Changes in fecal short-chain fatty acids following fecal microbiota transplantation in patients with irritable bowel syndrome
Journal article, Peer reviewed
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Original versionNeurogastroenterology and Motility. 2021, 33 (2), e13983. 10.1111/nmo.13983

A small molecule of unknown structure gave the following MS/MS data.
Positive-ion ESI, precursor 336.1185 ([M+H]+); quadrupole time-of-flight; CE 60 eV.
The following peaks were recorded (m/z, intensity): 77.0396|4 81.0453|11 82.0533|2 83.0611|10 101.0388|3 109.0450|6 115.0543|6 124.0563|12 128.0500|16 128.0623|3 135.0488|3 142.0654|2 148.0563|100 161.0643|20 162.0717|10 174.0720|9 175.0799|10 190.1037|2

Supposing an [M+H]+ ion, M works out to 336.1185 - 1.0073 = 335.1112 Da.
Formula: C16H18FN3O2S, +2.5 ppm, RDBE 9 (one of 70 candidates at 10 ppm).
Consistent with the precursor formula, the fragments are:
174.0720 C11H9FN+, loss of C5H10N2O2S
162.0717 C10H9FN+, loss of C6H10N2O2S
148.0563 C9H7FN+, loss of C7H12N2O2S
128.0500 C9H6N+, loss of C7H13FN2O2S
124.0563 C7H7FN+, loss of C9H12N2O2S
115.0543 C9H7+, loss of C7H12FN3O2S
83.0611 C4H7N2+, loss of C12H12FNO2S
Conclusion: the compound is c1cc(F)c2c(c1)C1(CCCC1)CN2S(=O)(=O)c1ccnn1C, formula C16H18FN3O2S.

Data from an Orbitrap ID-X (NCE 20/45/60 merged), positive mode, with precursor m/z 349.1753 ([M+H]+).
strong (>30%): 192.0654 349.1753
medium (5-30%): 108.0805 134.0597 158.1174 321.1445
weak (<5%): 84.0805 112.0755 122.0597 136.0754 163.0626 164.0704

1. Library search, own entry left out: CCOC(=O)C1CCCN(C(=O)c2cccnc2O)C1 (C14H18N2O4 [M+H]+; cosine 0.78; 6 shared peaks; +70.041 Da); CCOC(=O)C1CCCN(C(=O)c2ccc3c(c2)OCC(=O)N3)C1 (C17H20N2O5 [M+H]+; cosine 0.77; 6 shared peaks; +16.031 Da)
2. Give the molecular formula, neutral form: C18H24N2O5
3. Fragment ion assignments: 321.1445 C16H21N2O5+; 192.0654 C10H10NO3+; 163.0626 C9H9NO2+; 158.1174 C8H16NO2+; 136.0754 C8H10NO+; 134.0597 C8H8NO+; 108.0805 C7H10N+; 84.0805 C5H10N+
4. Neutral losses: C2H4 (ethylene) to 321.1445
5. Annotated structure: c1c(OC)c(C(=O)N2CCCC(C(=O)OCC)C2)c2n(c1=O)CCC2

Background Short‐chain fatty acids (SCFAs) may play a role in the pathophysiology of irritable bowel syndrome (IBS). This study analyzed fecal SCFAs after performing fecal microbiota transplantation (FMT) in the IBS patients who were included in our previous study of the efficacy of FMT. Methods This study included 142 of the 164 IBS patients who participated in our previous study. They were belonging to three groups: placebo (own feces), 30‐g (superdonor feces), and 60‐g (superdonor feces) FMT. The patients completed the IBS Severity Scoring System (IBS‐SSS) Birmingham IBS Symptom, Fatigue Assessment Scale (FAS), the IBS Quality of Life (IBS‐QoL) and Short‐Form Nepean Dyspepsia Index (SF‐NDI) questionnaires and delivered fecal samples at the baseline and 1 month after FMT. The SCFA levels were determined by vacuum distillation followed by gas chromatography. Key Results The fecal butyric acid level was significantly increased after FMT in both the 30‐g and 60‐g groups (both P ≤ 0.001). In the 60‐g group, the levels of total SCFAs and isobutyric, isovaleric, and valeric acids increased after FMT. Butyric acid levels in the responders in both the 30‐g and 60‐g FMT groups were significantly inversely correlated with IBS‐SSS and FAS scores (P = 0.001, r = −0.3 and P = 0.0001. r=‐ 0.3, respectively). There were no differences in the SCFA levels in the placebo group after FMT. Conclusion and Inferences FMT increases the fecal SCFA levels in IBS patients. The increase in the butyric acid level is inversely correlated with symptoms in IBS patients following FMT, suggesting that SCFAs might play a role in the pathophysiology of IBS. www.clinicaltrials.gov (NCT03822299).